As the country reckons with its vile history of racial injustice, the question remains of what to do with the monuments, statues and flags that commemorate elements of the nation's ugly past. 

Many politicians and ordinary citizens are calling for Confederate monuments to come down.

Others still have pledged that they will do anything to ensure these monuments stay standing.

And still others have taken matters into their own hands, defacing, and even destroying, monuments they feel are racist.

As the debate rages about statues coming down, Princeton University has decided to put a new monument up, The Atlantic reports.

As part of a campus-wide initiative confronting its past ties to slavery, the university unveiled a sculpture called Impressions of Liberty by the African American artist Titus Kaphar.

Photo: Kaphar Studio

As part of a larger public-art project beginning this fall, Kaphar's art concentrates on the way history is remembered, highlighting the moments and figures who are “habitually … written out of grand historical narratives,” according to Art in America.

Founded as the College of New Jersey in 1746, Princeton exemplifies the central paradox of American history. The Princeton and Slavery Project excavates the university's historical ties to the institution of slavery through hundreds of articles and documents about slavery, racism and the oxymoronic intersection between liberty and slavery.

One of the project's leaders, Princeton history professor Martha Sandweiss, has found that although Princeton supported America's independence, it has had a very spotty record when it comes to slavery.

Not only did all nine of the school's first presidents own slaves, but so did all of the early members of the school's board. In the run up to the Civil War, the school has a strong anti-abolitionist population in its student body, so much so that the school's 1850 commencement address was a well-received pro-slavery speech.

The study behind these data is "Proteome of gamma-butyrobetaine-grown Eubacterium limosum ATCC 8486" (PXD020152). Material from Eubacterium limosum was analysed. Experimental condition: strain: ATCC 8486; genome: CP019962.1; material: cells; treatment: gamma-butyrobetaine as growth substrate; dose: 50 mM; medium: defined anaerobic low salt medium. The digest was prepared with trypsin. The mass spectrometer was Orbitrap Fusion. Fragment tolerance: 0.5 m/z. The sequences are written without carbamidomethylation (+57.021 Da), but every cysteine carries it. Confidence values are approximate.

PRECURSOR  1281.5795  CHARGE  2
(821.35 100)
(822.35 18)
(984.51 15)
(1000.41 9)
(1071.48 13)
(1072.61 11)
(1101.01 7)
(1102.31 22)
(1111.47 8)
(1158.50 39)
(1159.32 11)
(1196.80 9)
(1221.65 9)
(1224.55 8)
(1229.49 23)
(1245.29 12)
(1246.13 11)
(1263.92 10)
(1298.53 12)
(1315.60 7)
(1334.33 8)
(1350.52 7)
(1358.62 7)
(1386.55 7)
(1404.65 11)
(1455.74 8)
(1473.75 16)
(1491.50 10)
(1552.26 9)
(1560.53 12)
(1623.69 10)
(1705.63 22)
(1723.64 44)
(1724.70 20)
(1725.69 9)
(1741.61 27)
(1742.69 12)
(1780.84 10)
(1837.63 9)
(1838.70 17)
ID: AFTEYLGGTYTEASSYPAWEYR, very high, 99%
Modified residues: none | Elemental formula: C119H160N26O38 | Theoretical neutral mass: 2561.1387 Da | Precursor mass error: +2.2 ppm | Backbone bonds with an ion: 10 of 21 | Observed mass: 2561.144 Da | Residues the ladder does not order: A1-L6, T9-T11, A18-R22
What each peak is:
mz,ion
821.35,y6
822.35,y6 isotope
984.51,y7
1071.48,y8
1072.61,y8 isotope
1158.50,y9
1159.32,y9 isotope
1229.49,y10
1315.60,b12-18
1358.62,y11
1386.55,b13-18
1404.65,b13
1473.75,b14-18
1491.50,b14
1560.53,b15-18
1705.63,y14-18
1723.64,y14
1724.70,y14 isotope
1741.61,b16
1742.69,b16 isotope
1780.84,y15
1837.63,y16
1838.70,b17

Kaphar's new piece touches on all of that history, and zeroes in on one of Princeton's early presidents, Reverend Samuel Finley.

His sculpture sits on the lawn of a house that Finley lived in, a house and grounds tended to by Finley's slaves. The piece Kaphar has created acknowledges the lives of Finley and his slaves by featuring photographs of the reverend alongside pictures of black actors dressed in period costumes. These photos are etched in glass; near them is a portrait of Finley coated in graphite and encased in Sycamore wood, meant as a reference to Princeton's "liberty trees," planted on campus in commemoration of the struggle against the Stamp Act.

In a similar vein, the piece Kaphar has sculpted for Princeton features layered photographs, etched in glass, of Finley and black actors dressed in period costumes to represent the slaves the former university president held in his campus residence. Kaphar created a composite bust in negative relief of Finley, coating it with graphite and encasing it in Sycamore wood to echo the campus’s “liberty trees” nearby, which were, according to Princeton legend, planted to commemorate the repeal of the Stamp Act.

“I’m trying to create a literal space for anyone who passes this sculpture to begin thinking about iconic leaders in history, how glorified images of the past affect the world we live in today,” Finley said of the work, adding that he hopes it will help viewers to "confront the unspoken truth.”

Above all, though, Kaphar wants people to take away from the work what they will. “Art should never tell anyone what conversation to have. It’s not a didactic sculpture. I want people to sit with the idea that Finley doesn’t represent good or bad.”   

Still, the fact that his work sits where Finley auctioned off his slaves is no accident. “There is always a narrative coded in painting and sculpture," Kaphar said. "When you look at something, ask yourself, 'Who is represented and who is invisible?'”